California had an environmental marine disaster yesterday when a ruptured oil pipeline that runs along the Santa Barbara County coastline leaked for several hours with tens of thousands of gallons of oil reaching Refugio State Beach three days before the Memorial Day holiday 3-day weekend.
About 18 months ago when driving from San Diego home to Monterey, I stopped on one of the oil industry access roads for the All American Coastal Pipeline to photograph the oil rigs in the Pacific Ocean off Santa Barbara County. The oil is piped from the sea rigs to the coast and under the railroad tracks and Highway 101. This is a rural cattle and fruit trees region for 25 miles of coast north of University of California Santa Barbara until Highway 101 turns inland. Vandenberg Air Force Base, one of the primary missile bases of the U.S. military controls the coast north of Gaviota Beach until you reach the area around Santa Maria and Pismo Beach.
Offshore oil rigs are not present in California north of Santa Barbara County. Santa Barbara is a city of about 80,000 residents and is the most desirable coastal location in California within easy driving distance to Los Angeles in less than two hours.
Goleta is the last town north of Santa Barbara before about 20 miles of rural beaches, farms and ranches. Oil industry infrastructure is all around, but mostly unseen.
This photo is taken from the pipeline access road above Highway 101 between Refugio Beach and Gaviota Beach.
Channel Islands National Park is the land mass in the distance behind the oil platform.
The offshore oil production platforms Hondo, Harmony and Heritage have produced over 500 million barrels of oil since 1981. Hondo set the record in 2010 for the deepest well by an offshore drilling rig at 7,000 feet below the surface.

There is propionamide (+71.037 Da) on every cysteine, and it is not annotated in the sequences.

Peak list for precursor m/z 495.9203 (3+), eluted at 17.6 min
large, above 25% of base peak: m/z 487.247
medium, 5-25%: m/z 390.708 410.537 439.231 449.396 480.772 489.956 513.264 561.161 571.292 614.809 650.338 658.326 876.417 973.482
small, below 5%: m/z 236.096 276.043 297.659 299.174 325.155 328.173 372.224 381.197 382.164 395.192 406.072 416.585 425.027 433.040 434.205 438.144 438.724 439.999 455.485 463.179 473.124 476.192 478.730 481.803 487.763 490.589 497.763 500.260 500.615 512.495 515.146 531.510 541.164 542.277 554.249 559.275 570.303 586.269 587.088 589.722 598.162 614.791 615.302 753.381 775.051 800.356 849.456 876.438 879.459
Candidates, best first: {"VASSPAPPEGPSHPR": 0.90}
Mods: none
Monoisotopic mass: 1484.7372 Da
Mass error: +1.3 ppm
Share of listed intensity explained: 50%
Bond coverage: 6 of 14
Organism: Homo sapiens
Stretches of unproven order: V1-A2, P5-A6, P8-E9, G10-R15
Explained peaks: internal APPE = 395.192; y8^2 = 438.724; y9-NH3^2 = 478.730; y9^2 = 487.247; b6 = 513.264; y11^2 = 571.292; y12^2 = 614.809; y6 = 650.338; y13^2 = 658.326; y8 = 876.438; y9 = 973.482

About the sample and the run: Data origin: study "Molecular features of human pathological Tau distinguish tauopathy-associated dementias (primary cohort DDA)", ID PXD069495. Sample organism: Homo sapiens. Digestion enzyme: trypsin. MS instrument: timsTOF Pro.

Driving Highway 101 along this stretch of coast is one of the most beautiful sights in California. The Channel Islands are in the distance. A nutrient rich kelp forest is growing in the sea here from the ocean floor to the surface providing habitat for many fish and marine mammals.
LA Times has a piece with the most information I have read so far on the oil spill and map graphics of the oil pipeline and area.
LA Times – Oil spill in Santa Barbara County may have released up to 105,000 gallons (May 20, 2015)
The difference between an oil spill here on the beaches of California compared to the Arctic, where Shell recently received drilling approval for new exploration, is there are people around Refugio State Beach to witness the horror of sea lions swimming through oil and pelicans on the beach unable to fly. The initial reports I read stated it was a beach visitor who first reported smelling oil fumes around the beach.
Another graphic in the LA Times piece shows previous oil spills for Santa Barbara area. This is one of the biggest spills since the 1969 offshore drilling disaster that spilled 80,000 to 100,000 barrels of oil into the sea and was California’s biggest environmental marine disaster of the 20th century.
Last year I went to Avila Beach, California for the first time. That entire town had to be rebuilt after they discovered oil had polluted the coastal town 25 years ago from years of oil leaking out of corroded pipes.
Loyalty Traveler – Remote, beautiful vacation land on California’s toxic central coast (March 24, 2014).